see now Practice Direction 6).
Essentially, traditional court dress (gown, bands and wigs) need not be worn where all the parties to a case agree and also the Justices agree. The Revised Guidance states that the court will normally agree - thereby begging the question of when might they not agree. It appears that the initiative for this came from a UKSC User Group. The Guidance notes that court dress is not worn in family cases. Further, the Justices of the Supreme Court do not wear robes - (apart from during ceremonial occasions) - and they decided not to impose this obligation on advocates.
Prior to the creation of the Supreme Court, the House of Lords was at the apex of the UK's legal world. The Lords of Appeal in Ordinary ("Law Lords") did not wear legal dress - (again, apart from formal events such as the State Opening of Parliament) - and this carried over into
the Supreme Court when it was created. Strictly speaking, the House of Lords decided cases in the Appellate Committee and their Lordships delivered "speeches" as opposed to "judgments." The fiction was that they were addressing Parliament and this may explain the fact that the Law Lords did not wear court dress.
Maybe there was something of a case - (I would not put it more strongly than that) - for the Justices wearing at least a black gown once they had moved across Parliament Square to the new Supreme Court. However, it was not to be. Some elements of court dress should, I think, be abandoned permanently. Full-bottomed wigs and buckled shoes come to mind but do things really have to be taken to the other extreme so that even the wearing of a gown by advocates is to become a thing of the past?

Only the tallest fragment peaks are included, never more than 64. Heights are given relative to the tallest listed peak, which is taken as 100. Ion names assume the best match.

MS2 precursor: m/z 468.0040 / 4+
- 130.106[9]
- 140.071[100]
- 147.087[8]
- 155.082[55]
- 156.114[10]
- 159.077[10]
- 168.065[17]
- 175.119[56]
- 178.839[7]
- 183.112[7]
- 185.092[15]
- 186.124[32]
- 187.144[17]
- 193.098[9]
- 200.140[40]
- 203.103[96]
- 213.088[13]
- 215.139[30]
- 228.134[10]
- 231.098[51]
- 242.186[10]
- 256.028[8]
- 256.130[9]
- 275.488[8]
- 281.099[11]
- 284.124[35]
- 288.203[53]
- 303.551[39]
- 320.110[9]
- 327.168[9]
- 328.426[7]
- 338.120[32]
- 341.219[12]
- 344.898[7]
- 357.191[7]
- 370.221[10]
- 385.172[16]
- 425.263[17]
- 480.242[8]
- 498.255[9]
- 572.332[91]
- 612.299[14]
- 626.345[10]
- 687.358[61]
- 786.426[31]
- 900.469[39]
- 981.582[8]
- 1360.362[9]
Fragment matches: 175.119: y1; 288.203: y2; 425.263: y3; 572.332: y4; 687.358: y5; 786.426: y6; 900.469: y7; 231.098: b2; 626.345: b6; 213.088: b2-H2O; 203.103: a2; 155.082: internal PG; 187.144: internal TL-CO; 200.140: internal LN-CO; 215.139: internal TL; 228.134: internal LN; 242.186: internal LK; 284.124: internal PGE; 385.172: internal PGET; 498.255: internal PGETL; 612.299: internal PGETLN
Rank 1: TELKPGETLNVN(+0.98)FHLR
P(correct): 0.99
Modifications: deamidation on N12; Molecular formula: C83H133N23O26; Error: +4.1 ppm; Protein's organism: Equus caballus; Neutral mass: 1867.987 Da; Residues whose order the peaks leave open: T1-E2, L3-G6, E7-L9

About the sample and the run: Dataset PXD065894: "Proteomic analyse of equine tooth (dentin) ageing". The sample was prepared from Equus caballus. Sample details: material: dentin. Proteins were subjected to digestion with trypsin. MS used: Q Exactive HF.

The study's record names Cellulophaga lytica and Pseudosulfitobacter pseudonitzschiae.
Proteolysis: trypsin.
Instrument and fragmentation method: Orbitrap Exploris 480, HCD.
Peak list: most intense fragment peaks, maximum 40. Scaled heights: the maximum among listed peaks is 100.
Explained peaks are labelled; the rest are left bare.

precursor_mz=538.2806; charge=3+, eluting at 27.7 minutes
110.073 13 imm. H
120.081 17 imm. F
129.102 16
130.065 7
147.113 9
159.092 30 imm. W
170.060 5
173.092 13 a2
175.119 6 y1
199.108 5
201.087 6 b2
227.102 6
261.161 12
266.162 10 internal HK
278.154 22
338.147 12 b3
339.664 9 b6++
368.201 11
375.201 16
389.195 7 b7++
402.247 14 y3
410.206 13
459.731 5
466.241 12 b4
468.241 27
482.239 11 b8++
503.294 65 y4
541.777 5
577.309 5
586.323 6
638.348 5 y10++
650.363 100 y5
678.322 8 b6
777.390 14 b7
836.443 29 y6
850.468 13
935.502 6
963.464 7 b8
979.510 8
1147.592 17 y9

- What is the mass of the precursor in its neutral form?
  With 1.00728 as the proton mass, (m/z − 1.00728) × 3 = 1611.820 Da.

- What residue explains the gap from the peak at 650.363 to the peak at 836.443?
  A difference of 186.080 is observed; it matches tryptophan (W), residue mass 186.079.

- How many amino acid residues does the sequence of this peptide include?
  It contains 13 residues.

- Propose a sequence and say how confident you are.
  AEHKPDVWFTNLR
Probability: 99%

Another factor is that court dress helps to reinforce the impartiality of the court. In my experience, Magistrates were frequently asked not to wear items such as ties indicating association with other organisations, flamboyant clothing or items of jewellery which attract attention. There may be problems in the future if such items were to become the norm.
No doubt, all of this will be claimed as progress in the interests of modernisation. For myself, I do not think it makes the court any more "accessible" as the guidance claims and it is a pity that we are now seeing the demise of this traditional part of the legal system. Greater accessibility of the court has been achieved by the move to the new building and also by televising of proceedings. I feel that something of the court's dignity will have gone with this announcement. Does it matter? I am not entirely sure but, on balance, I think it does.